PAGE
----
Development to Displacements on the right-bank of Tungabhadra

Day 13
11 February, 2018

The stretch from Mariammanhalli to Varadapura, our first pit-stop seemed like a land of transition,  along with the landscape even people’s accent and food habits changed. For the first time in our journey from the North, we come across people who eat ragi, but not as much as those who live further south. Most people we spoke to, said they also eat other millets like Navane (Foxtail millet) and Same (Little millet).

We met a shepherd on the way who had about 200 sheep. He told us that, earlier they reared native sheep for manure, which had great demand from farmers and also for wool. Blanket weavers from Challakere used to come to trade the wool, but now blanket weaving has reduced and they no longer come here. Now, their objective of sheep rearing is only for meat and they have switched from rearing the black variety (kari kuri) to red variety (kenguri) of sheep.

In Challakere region, 10,000 acres of grazing land was illegally gifted to research institutions like IISc, DRDO, ISRO, BARC and also to a private company for solar park. These grazing lands were the lifeline for shepherds and weavers, whose livelihoods depended on sheep rearing. With their access cut off, most of the these hand-making people, had to abandon their occupation. Seems like the effect here is far-reaching, affecting even shepherds nearly 100 km away.

On the right-banks of Tungabhadra dam

Varadapura, a small village displaced nearly 50 years ago, by the Tungabhadra dam had a striking feature – each household had plenty of native cattle and buffaloes. One cowherd we met had 50 cattle. He said they are a family of 26 and the milk they produce is just enough for their consumption and there is usually nothing left to sell.
Another family, however, sells curd and butter. They sell one litre of curd for only Rs. 10, hardly a remuneration for all the hard work that goes into cattle rearing!

Another incident worth mentioning is that the highway that runs through the village used to be lined with old neem trees on either sides. When these trees were marked for cutting for road-widening, the villagers put up a strong protest. One man even told us that many people wept when the trees were cut. The sentiment stuck a chord with some of us Bangaloreans who have protested against tree cutting in city.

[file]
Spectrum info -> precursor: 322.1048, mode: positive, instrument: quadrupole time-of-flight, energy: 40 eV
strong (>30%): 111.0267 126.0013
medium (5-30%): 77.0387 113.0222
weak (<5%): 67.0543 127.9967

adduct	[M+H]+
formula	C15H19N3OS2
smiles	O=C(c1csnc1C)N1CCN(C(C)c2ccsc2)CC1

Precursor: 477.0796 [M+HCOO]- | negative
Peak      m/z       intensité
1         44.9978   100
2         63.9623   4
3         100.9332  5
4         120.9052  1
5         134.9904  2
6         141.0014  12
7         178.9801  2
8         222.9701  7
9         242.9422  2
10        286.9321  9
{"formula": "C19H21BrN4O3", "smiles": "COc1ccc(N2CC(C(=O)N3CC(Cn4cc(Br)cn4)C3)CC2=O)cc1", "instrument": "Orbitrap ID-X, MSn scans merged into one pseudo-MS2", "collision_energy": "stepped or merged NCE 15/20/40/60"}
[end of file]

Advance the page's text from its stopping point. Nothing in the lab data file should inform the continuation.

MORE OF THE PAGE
In the same village, Hanumanthappa from the Barber community (Savita Samaja) heard about our padayatra and came to meet us. He was speaking how it is important to end caste discrimination in the villages and about how even today, those who are in this profession are not given houses on rent. He also said their shops, which are set up in small boxes by the streetside, are not owned by them but are rented out by the Gram Panchayat and therefore they easily get evicted when projects such as road-widening are taken up. Organising themselves has given them the strength to protest such atrocities and claim their rights.

This reminded us of what Mogalli Ganesh said during the Hospet convention, that it is the caste system which started the destruction of unity among the hand-making people.

The Handmade Harvest

By early evening, we started our walk towards Hampapattana. This stretch  was another fascinating landscape along several fields of drumstick. We came across a few people threshing Toor daal (Lentils), usually a three-day process. For the first step, farmers have come up with an ingenious method where they spread the harvest on the road. The passing vehicles help in separating toor dal from the chaff and rest of the dried plant. In step two, this is further cleaned by wind winnow method, and in step three, the daal is packed into gunny bags for storage.
Another farmer who was walking from her farm to house in Hamapattana, nearly 3km away, joined us and told us about the various crops grown here. With red soil and ground-water for irrigation, their choice of crops is limited unlike the farmers we saw up north.

As we approached Hampapattana, we were surprised to see an abundance of toddy palm trees! At the entrance of the village were three different graveyards meant for different communities. Amusing how even death doesn’t teach us lessons in non-discrimination. Finally we reached the primary school at Hampapattana at dusk, our camp site for the night.
There is a festive mood in the villages here, today is the big theru (car-festival) at Kottur, our final destination of the Padayatra. Thousands of people have converged there already, from as far as Shimoga and they too, like us, have gone there on foot.  As if in celebration, the skies too have opened up giving us some respite from the slowly soaring temperature.

– By Jahnavi and team